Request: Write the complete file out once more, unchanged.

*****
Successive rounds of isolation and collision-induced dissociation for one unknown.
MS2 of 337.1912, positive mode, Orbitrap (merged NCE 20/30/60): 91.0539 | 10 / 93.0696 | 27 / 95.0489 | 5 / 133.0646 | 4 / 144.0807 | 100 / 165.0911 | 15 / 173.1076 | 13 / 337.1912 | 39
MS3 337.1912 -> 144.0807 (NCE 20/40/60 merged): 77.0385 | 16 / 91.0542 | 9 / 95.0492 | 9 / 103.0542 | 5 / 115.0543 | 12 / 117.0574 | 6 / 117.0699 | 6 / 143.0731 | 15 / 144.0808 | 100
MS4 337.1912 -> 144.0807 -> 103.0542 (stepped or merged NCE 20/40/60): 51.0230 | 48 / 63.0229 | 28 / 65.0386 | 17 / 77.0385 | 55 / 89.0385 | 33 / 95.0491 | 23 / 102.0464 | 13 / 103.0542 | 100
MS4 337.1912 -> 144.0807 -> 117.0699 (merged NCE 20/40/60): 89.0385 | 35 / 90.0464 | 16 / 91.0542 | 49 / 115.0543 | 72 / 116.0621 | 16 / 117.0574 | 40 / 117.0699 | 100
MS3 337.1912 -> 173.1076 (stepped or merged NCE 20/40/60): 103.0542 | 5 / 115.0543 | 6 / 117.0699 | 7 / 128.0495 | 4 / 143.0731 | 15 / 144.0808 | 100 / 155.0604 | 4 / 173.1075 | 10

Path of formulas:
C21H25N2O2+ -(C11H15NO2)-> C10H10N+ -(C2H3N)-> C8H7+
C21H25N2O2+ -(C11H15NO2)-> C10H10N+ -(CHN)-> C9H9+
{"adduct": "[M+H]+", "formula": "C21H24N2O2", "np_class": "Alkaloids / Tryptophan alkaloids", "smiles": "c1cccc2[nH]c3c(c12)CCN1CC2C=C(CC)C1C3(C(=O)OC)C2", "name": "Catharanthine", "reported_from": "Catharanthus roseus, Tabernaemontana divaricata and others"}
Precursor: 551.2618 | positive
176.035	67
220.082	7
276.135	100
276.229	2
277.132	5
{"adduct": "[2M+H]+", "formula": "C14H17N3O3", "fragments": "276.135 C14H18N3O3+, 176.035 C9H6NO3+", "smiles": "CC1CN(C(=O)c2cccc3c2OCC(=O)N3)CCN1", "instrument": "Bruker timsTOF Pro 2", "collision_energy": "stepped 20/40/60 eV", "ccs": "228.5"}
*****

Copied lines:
Successive rounds of isolation and collision-induced dissociation for one unknown.
MS2 of 337.1912, positive mode, Orbitrap (merged NCE 20/30/60): 91.0539 | 10 / 93.0696 | 27 / 95.0489 | 5 / 133.0646 | 4 / 144.0807 | 100 / 165.0911 | 15 / 173.1076 | 13 / 337.1912 | 39
MS3 337.1912 -> 144.0807 (NCE 20/40/60 merged): 77.0385 | 16 / 91.0542 | 9 / 95.0492 | 9 / 103.0542 | 5 / 115.0543 | 12 / 117.0574 | 6 / 117.0699 | 6 / 143.0731 | 15 / 144.0808 | 100
MS4 337.1912 -> 144.0807 -> 103.0542 (stepped or merged NCE 20/40/60): 51.0230 | 48 / 63.0229 | 28 / 65.0386 | 17 / 77.0385 | 55 / 89.0385 | 33 / 95.0491 | 23 / 102.0464 | 13 / 103.0542 | 100
MS4 337.1912 -> 144.0807 -> 117.0699 (merged NCE 20/40/60): 89.0385 | 35 / 90.0464 | 16 / 91.0542 | 49 / 115.0543 | 72 / 116.0621 | 16 / 117.0574 | 40 / 117.0699 | 100
MS3 337.1912 -> 173.1076 (stepped or merged NCE 20/40/60): 103.0542 | 5 / 115.0543 | 6 / 117.0699 | 7 / 128.0495 | 4 / 143.0731 | 15 / 144.0808 | 100 / 155.0604 | 4 / 173.1075 | 10

Path of formulas:
C21H25N2O2+ -(C11H15NO2)-> C10H10N+ -(C2H3N)-> C8H7+
C21H25N2O2+ -(C11H15NO2)-> C10H10N+ -(CHN)-> C9H9+
{"adduct": "[M+H]+", "formula": "C21H24N2O2", "np_class": "Alkaloids / Tryptophan alkaloids", "smiles": "c1cccc2[nH]c3c(c12)CCN1CC2C=C(CC)C1C3(C(=O)OC)C2", "name": "Catharanthine", "reported_from": "Catharanthus roseus, Tabernaemontana divaricata and others"}
Precursor: 551.2618 | positive
176.035	67
220.082	7
276.135	100
276.229	2
277.132	5
{"adduct": "[2M+H]+", "formula": "C14H17N3O3", "fragments": "276.135 C14H18N3O3+, 176.035 C9H6NO3+", "smiles": "CC1CN(C(=O)c2cccc3c2OCC(=O)N3)CCN1", "instrument": "Bruker timsTOF Pro 2", "collision_energy": "stepped 20/40/60 eV", "ccs": "228.5"}